Prince Charles asked former Australian prime minister Gough Whitlam for help buying a huge country retreat in the nation’s south-east, but was vetoed by the Queen, recently released letters reveal.
Details of the secret meeting with the Prime Minister in 1974 were included in correspondence between Governor-General Sir John Kerr and the Queen’s private secretary, Sir Martin Charteris.
The 211 letters, which provided bombshell revelations about Sir John’s dismissal of the Whitlam Government in 1975, were finally made public on Tuesday.
Charteris also told Sir John the young royal wanted to replace him as Governor-General, but the Queen wouldn’t let him do so until he was married.
Read Daily Mail Australia’s entire coverage of the palace letters
Prince Charles tours Yammatree Station in New South Wales in 1974. The royal, who was 25 at the time, wanted to buy the 13,000-acre property but was overruled by the Queen
Gough Whitlam was dismissed as Australian Prime Minister on November 11, 1975. He is pictured above addressing reporters after his dismissal
Prince Charles, then just 25, had fallen in love with the 5,260-hectare Yammatree Station near Cootamundra in New South Wales and was desperate to buy it.
However, the Queen feared that splashing millions on overseas property would be a bad look for the monarchy as Britain struggled with recession.
Sir Martin wrote to Sir John on October 9, 1974 to inform him that although the project was ‘close to the Prince’s heart’, it couldn’t happen.
‘It is felt that the public in this country would misunderstand a decision by the Prince of Wales to buy a property at a time of great economic difficulty for the United Kingdom and when housing is one of the worst problems which face ordinary people,’ he wrote.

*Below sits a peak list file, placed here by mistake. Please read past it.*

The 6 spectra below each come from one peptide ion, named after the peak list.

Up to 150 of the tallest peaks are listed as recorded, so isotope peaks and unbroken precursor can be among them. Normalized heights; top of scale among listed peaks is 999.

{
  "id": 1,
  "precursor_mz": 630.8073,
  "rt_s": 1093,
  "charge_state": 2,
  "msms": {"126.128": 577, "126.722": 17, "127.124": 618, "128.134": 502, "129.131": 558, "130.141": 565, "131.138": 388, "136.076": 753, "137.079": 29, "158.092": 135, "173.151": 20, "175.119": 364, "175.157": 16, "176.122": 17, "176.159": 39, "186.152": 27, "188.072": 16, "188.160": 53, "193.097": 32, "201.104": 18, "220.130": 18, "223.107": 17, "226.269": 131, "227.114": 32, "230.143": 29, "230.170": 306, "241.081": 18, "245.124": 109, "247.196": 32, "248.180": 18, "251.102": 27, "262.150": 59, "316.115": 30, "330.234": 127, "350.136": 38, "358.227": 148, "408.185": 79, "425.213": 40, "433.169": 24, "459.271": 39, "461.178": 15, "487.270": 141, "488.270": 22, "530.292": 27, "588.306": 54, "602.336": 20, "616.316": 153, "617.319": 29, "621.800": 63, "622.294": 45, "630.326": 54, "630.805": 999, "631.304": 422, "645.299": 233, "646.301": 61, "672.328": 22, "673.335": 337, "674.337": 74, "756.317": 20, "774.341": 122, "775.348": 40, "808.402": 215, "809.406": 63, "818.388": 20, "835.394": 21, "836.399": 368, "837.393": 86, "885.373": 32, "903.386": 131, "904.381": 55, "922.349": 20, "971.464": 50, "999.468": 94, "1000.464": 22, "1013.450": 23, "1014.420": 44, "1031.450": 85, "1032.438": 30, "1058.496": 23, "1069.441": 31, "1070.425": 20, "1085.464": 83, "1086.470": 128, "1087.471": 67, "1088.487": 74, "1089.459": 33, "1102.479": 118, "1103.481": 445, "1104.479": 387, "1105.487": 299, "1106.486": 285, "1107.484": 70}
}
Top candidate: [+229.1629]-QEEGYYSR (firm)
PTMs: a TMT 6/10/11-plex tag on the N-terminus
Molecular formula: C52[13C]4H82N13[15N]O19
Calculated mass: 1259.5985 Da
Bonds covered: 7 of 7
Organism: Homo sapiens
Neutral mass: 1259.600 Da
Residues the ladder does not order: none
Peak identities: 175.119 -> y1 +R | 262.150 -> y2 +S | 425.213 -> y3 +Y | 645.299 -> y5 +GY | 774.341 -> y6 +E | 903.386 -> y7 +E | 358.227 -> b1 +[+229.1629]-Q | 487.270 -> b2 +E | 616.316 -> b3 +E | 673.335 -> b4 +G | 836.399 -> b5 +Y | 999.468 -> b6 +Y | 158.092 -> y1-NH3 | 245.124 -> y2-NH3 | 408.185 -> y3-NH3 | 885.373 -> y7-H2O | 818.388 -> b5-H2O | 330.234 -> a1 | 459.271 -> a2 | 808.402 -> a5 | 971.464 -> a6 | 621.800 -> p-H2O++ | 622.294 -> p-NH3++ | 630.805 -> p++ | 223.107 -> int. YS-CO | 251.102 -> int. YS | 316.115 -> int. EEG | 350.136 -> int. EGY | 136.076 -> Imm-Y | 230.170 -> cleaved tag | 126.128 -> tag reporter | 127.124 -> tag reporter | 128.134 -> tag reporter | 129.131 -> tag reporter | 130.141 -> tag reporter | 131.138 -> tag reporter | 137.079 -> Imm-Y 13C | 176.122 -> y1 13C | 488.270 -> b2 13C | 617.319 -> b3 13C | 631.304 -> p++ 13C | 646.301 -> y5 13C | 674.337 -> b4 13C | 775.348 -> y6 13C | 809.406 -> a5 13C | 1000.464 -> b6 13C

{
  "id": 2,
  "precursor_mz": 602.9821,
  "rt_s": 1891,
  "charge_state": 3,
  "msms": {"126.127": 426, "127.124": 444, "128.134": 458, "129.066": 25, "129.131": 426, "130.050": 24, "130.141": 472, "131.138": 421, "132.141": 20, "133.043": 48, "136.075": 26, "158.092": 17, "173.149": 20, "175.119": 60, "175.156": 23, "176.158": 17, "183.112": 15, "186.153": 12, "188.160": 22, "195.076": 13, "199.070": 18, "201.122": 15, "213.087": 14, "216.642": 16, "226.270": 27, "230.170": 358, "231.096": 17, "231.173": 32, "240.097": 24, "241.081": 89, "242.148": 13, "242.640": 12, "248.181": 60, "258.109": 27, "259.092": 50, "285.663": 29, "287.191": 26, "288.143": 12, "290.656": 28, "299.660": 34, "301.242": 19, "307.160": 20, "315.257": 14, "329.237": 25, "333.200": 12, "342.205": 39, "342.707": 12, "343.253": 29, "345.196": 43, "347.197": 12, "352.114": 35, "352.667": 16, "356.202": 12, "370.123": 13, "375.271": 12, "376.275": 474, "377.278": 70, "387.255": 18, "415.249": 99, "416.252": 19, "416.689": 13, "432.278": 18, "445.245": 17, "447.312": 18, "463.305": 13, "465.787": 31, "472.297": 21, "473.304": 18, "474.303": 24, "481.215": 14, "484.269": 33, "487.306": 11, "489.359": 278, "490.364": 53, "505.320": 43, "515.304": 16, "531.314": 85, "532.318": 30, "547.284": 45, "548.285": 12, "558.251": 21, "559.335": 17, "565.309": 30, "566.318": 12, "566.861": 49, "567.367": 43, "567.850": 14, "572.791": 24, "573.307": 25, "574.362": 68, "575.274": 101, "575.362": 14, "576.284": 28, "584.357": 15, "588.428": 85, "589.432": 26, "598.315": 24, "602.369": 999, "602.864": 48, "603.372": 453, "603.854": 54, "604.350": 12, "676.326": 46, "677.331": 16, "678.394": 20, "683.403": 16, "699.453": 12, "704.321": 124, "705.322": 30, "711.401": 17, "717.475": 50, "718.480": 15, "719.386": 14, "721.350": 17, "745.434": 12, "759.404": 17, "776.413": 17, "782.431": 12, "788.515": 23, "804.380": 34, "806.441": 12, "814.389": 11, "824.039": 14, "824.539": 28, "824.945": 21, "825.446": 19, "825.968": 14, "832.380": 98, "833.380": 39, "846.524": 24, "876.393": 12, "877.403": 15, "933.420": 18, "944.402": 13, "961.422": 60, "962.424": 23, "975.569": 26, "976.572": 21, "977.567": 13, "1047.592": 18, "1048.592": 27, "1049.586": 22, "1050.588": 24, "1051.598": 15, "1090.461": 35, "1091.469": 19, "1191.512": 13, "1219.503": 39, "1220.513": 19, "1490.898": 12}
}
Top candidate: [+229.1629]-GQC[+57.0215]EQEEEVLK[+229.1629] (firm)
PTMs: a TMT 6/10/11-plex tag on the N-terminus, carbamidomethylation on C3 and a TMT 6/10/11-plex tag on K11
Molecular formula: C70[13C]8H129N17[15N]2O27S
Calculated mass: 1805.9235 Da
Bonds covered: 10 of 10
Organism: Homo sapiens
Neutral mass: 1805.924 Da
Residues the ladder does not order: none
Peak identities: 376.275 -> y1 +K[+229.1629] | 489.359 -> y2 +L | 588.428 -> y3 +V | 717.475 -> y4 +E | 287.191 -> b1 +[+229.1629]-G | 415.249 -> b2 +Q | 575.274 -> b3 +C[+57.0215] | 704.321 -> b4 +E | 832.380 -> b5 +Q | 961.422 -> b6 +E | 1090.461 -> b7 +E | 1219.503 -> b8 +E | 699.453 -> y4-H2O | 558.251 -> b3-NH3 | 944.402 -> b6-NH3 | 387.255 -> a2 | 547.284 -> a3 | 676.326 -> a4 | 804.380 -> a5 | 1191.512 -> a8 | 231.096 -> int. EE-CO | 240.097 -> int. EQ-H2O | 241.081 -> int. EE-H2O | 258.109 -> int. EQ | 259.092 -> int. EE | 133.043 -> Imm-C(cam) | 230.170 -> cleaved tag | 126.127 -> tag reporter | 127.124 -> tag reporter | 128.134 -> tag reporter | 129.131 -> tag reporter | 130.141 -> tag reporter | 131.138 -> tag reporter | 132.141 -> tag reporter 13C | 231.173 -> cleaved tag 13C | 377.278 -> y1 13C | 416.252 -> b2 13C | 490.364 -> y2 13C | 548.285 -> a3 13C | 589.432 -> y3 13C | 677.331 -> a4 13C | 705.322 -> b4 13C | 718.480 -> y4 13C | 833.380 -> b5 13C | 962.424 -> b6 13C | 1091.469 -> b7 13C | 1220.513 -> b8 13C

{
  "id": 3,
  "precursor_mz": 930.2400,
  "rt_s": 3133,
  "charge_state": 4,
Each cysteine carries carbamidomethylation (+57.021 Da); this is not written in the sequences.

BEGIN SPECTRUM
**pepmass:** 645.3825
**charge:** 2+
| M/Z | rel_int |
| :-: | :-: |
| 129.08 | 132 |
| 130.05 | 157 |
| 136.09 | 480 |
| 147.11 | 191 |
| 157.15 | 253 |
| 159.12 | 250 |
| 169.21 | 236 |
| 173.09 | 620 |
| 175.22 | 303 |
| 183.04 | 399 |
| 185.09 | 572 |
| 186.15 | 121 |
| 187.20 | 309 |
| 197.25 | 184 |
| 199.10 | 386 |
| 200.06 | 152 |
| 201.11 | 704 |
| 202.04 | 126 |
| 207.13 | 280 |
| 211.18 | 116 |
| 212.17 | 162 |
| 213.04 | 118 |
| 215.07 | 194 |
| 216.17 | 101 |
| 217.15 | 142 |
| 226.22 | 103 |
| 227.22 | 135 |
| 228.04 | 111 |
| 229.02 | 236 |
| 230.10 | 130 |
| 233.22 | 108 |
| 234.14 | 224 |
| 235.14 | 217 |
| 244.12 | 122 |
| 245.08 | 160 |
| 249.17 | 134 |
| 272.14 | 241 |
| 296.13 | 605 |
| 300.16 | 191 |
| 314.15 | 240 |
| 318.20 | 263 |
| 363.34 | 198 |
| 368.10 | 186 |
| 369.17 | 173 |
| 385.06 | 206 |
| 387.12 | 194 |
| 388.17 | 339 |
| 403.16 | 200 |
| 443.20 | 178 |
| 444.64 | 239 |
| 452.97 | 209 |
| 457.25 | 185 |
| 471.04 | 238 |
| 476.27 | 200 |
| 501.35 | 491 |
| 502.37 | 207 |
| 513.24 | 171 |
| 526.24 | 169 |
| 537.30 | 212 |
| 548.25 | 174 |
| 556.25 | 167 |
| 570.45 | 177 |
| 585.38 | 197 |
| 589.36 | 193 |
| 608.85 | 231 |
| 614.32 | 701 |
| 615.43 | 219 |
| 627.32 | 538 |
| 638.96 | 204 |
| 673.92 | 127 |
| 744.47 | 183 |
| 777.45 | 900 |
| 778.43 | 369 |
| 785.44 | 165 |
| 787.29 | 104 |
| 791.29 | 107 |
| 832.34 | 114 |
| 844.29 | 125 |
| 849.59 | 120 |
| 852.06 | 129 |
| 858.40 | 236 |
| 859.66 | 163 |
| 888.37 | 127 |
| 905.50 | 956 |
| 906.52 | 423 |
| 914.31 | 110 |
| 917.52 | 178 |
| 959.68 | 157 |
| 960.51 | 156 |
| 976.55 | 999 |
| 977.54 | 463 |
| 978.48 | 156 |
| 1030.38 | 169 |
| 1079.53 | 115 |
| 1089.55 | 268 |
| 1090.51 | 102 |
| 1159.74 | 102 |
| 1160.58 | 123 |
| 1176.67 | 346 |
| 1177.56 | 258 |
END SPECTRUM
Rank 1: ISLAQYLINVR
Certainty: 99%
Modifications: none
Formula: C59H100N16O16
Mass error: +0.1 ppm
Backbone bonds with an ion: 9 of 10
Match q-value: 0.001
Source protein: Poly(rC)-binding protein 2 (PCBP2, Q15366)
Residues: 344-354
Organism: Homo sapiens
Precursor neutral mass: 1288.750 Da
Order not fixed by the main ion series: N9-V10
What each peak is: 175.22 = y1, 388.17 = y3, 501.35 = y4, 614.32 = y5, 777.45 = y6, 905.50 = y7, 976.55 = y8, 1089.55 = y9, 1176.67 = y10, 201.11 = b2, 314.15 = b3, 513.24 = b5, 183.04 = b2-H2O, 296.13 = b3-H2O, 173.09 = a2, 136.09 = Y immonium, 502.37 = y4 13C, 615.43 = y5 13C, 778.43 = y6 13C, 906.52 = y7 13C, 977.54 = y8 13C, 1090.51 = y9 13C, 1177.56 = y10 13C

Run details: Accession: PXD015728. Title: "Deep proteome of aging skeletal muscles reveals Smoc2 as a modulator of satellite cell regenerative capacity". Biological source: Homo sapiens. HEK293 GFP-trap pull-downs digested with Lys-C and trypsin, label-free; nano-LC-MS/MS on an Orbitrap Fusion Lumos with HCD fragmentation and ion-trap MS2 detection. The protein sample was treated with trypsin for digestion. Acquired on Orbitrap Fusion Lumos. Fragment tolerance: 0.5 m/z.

‘In modern times, it is never a good moment for the royal family to spend money, but I think it fair to say that the present could hardly be a worse moment.’
Sir Martin noted Prince Charles understood this and believed he would not pursue the purchase, but would keep his options open for later.
Sir Martin wrote to Sir John on October 9, 1974 that though the project was ‘close to the Prince’s heart’, it couldn’t happen because the Queen feared that splashing millions on overseas property would be a bad look for the monarchy with Britain struggling with recession
However, Sir John did not receive the letter until eight days later when the young royal had already visited the property during a royal tour.
Prince Charles arrived in Australia seeming ‘reconciled’ to his mother’s wishes, but decided to spend a day at Yammatree anyway.
Relaxed in a casual shirt with the sleeves rolled up and a pair of riding boots, he leisurely rode around the rolling hills on a horse named Summertime.
Such was his love for the secluded spot that the prince felt compelled to disregard Buckingham Palace and find a way to close the deal by Christmas.
‘When he returned to Government House on that day, he was very anxious to try to explore alternative possibilities,’ Sir John wrote on November 8.